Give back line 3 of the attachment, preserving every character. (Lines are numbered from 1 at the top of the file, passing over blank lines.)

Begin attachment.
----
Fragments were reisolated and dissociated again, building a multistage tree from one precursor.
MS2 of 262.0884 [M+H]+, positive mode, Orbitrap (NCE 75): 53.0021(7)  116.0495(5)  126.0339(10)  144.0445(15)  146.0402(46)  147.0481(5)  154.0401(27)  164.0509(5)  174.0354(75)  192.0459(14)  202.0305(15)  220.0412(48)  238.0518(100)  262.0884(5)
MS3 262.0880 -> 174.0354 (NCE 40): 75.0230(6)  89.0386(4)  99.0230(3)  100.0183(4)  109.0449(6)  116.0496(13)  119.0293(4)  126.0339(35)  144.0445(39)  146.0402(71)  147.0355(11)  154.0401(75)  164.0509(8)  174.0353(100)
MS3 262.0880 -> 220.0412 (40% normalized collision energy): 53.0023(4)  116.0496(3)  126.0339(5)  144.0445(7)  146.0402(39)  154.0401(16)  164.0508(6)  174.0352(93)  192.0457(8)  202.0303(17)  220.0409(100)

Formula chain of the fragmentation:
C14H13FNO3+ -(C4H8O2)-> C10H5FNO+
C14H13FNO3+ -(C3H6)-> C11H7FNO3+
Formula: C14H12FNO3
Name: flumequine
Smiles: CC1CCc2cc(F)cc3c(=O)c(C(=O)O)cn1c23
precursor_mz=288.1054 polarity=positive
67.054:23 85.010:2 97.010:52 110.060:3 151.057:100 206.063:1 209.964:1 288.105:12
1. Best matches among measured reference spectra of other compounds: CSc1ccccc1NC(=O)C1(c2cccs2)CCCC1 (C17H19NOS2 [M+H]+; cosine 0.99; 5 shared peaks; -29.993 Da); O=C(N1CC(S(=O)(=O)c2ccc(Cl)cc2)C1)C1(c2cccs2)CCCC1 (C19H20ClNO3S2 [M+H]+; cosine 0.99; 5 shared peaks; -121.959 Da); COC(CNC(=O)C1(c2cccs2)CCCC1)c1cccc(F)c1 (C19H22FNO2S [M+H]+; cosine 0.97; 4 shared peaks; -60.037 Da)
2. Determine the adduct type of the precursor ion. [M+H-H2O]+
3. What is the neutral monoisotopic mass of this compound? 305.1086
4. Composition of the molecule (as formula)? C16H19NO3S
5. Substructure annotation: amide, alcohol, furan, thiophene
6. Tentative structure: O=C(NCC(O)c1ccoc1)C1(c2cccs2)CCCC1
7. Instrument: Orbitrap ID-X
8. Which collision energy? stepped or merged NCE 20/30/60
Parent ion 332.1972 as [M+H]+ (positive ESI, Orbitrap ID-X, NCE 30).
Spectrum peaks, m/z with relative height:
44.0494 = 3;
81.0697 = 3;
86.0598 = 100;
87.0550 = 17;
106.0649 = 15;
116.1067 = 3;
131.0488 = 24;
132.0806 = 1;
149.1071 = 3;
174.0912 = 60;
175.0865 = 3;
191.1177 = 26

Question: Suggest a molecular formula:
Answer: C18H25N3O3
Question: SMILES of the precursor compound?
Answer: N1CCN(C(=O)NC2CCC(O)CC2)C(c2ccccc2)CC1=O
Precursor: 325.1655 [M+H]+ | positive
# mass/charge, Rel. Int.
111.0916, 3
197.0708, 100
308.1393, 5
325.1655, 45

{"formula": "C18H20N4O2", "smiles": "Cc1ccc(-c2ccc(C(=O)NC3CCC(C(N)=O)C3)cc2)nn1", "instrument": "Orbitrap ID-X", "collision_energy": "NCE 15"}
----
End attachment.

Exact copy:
MS3 262.0880 -> 174.0354 (NCE 40): 75.0230(6)  89.0386(4)  99.0230(3)  100.0183(4)  109.0449(6)  116.0496(13)  119.0293(4)  126.0339(35)  144.0445(39)  146.0402(71)  147.0355(11)  154.0401(75)  164.0509(8)  174.0353(100)